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Ukraine’s Cyberwar Chief Sounds Like He’s Winning


The database Shchyhol and his institution developed helped Ukraine repel an attack against a Ukrainian energy-generating company Russia launched earlier this year. “They used the same virus for that that they used back in 2017,” he says. Back then, Russia used the Industroyer virus; the country deployed an updated version, called Industroyer 2, earlier this year. “Since we were ready for this type of attack, we were successful in repelling it, and thus prevented damage being caused to this company,” Shchyhol says. This prevented power blackouts for 2 million people, he adds.

Ukraine’s cybersecurity lead admits that at least one Ukrainian database has been wiped as a result of Russia’s reported widespread use of wiper malware: the government’s motor insurance policy bureau, responsible for issuing coverage for Ukrainian drivers. “For two weeks, this bureau was not able to issue the insurance policies to their clients,” says Shchyhol. But the bureau—like many in Ukraine—was warned about the risks and had a backup that enabled it to return to normal operations relatively quickly.

“The efficiency of any cyber combat efforts should be judged not by the fact that we make it impossible for the attackers to attack us,” says Shchyhol. “The real test of how well we perform is the [speed] with which services can be relaunched, and the fact no important data is stolen by perpetrators.”

Ukraine’s defenses have also been bolstered by covering fire in the cyberwarfare field by pro-Ukraine hacktivists—here, he’s more willing to use the term. “I’m talking not only about the Ukrainian IT Army,” a Telegram group set up at the beginning of the invasion that had at its peak more than 300,000 subscribers, “but other hacktivists worldwide that joined the effort at the beginning of the invasion.” Shchyhol says that those hacktivists have provided much-needed help—even if there’s little proof that the hacktivist army made any meaningful impact. Indeed, one recent academic analysis compared their work to breaking into a disused shopping center in a small city and spray-painting “Putin sux” on the walls.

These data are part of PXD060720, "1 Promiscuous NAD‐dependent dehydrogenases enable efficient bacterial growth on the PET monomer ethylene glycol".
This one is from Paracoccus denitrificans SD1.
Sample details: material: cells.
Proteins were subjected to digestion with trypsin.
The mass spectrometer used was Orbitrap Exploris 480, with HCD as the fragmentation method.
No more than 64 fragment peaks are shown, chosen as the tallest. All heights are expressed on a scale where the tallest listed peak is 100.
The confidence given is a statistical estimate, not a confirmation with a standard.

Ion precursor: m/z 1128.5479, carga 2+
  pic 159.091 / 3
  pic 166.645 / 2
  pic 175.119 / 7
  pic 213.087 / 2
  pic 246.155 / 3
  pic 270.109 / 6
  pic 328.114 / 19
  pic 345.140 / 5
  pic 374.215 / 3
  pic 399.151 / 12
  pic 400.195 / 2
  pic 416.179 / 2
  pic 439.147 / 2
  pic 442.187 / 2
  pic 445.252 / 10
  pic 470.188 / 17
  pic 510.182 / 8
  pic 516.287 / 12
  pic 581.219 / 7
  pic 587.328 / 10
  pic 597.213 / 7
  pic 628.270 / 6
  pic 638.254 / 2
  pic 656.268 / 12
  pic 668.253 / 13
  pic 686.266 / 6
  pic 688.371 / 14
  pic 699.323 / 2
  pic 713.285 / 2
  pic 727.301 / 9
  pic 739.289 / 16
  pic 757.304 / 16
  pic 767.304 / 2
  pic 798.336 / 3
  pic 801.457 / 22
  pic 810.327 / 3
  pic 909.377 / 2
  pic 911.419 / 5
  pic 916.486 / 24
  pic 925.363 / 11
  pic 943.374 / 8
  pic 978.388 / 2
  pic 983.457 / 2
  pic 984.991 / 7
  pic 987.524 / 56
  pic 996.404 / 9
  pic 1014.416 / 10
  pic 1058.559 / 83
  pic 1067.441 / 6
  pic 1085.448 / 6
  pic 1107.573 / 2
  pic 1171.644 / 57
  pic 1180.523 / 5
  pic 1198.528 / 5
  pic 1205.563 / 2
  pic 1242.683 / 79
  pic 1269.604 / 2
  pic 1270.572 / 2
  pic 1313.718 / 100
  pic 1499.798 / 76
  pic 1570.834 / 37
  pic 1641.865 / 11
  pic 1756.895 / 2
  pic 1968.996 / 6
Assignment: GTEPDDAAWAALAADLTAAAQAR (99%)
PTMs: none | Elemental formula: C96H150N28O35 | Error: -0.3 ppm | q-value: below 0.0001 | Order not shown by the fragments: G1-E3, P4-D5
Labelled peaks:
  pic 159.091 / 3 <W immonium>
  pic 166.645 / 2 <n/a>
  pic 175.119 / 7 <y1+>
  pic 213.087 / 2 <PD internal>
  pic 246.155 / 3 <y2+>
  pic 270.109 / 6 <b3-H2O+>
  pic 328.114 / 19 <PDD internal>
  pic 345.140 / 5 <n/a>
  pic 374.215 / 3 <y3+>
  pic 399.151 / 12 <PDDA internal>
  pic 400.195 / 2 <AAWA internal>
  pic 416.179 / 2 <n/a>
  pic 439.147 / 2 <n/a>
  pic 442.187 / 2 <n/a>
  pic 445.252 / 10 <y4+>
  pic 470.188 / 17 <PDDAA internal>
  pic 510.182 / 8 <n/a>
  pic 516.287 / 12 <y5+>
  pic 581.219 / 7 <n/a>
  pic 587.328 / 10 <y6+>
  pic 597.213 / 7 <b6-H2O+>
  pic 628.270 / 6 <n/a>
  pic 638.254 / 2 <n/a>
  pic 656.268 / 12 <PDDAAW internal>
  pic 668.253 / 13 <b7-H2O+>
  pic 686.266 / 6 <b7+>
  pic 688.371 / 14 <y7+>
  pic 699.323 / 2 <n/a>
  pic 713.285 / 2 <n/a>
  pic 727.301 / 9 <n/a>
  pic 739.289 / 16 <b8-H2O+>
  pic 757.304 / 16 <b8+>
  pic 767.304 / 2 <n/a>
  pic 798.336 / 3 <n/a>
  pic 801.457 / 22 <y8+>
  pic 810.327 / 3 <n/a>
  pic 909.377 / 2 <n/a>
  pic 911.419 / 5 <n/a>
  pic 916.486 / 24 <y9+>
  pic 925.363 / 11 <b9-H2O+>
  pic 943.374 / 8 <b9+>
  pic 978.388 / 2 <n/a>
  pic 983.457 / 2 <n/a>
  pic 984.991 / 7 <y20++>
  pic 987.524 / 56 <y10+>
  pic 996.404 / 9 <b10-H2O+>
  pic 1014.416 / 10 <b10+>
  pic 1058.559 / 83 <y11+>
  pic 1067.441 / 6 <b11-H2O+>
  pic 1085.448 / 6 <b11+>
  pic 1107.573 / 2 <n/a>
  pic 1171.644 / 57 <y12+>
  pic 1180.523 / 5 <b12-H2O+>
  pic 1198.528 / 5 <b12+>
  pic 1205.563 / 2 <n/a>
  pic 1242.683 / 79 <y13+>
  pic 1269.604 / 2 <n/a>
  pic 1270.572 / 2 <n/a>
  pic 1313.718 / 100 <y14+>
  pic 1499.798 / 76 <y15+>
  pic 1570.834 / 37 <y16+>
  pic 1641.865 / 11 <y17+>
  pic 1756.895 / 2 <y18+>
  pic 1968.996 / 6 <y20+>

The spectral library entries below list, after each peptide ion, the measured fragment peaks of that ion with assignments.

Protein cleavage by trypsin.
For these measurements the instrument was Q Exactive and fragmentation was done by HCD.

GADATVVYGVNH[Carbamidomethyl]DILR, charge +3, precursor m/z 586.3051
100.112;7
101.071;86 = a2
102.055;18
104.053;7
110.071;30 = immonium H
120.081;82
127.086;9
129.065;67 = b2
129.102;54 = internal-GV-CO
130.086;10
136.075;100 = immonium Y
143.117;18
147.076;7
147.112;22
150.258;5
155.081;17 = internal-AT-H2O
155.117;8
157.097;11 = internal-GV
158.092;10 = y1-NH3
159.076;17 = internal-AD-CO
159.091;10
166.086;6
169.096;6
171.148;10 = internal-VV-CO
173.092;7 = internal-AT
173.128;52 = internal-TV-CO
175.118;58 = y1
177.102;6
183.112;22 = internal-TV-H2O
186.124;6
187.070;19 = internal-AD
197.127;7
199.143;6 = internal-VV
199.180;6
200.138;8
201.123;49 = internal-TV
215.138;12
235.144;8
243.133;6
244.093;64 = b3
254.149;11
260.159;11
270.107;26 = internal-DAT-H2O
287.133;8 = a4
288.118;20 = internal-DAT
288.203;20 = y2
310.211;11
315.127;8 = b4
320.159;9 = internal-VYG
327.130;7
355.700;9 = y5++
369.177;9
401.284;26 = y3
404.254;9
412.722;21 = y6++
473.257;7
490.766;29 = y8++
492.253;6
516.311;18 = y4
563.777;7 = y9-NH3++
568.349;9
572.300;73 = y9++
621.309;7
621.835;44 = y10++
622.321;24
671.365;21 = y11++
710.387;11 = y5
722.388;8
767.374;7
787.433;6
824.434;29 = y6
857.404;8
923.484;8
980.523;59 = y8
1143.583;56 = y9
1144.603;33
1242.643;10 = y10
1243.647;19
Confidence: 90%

“Being a military person, I believe anything that weakens our enemy is good for us,” he says. But Shchyhol is keen to make it clear that’s his personal opinion—wanting to avoid any suggestion of collusion or organization by the Ukrainian state. “They are a self-organized community, operating by setting their own goals,” he says. “There is no coordination of their activities coming from the government of Ukraine, and no sponsoring of their activities. We, as the government of Ukraine, are not giving them any direct order to target, for instance, infrastructure.” Even if they were to do so, Shchyhol says, Russia and its infrastructure would be lawful targets because of “all the crimes they perpetrated here.”

But rather than targeting key infrastructure for offensive attacks from hacktivists, Shchyhol suggests that targeted moves by IT businesses can cause as much damage. In July, hey called for international companies servicing Russia to withdraw from the country. “Our enemy currently employs tactics like hordes did back in the Middle Ages,” he says. “Trying to attack territory and modify countries to how they want them to look using blunt force. In order for them to continue using this blunt force, they rely on continuous access to modern technologies.”

Without that access, Shchyhol says, “they will be thrown back to the Middle Ages. Any technology that comes into Russian hands, they’ll immediately try to use it for military purposes.” He estimates that 95 percent of tech companies his agency, Ukraine’s vice-president, and other government officials have approached have already withdrawn from the Russian market. Those that have included Cisco, HP, IBM, and Dell.

As for companies that haven’t, Shchyhol has a simple message. “The whole civilized world needs to recognize that the threat goes beyond Ukraine,” he says. “Cyberspace has no boundaries. If there’s any attack perpetrated against the cyberspace of one country, by default it’s affecting and attacking other countries as well.”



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